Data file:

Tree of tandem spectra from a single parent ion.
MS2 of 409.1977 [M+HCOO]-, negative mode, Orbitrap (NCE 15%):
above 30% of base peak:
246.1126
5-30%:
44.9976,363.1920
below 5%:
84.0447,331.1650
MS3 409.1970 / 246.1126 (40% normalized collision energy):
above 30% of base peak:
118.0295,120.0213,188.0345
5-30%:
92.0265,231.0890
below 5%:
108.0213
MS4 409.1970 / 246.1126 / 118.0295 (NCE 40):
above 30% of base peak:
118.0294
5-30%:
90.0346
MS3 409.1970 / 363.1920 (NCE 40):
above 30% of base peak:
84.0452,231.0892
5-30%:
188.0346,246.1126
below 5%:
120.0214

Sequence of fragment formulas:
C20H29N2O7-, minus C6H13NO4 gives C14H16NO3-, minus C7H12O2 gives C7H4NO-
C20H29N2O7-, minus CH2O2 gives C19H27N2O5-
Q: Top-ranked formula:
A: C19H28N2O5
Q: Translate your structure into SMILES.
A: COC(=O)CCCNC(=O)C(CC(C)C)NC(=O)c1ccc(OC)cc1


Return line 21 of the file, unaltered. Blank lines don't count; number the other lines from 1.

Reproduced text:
MS3 409.1970 / 363.1920 (NCE 40):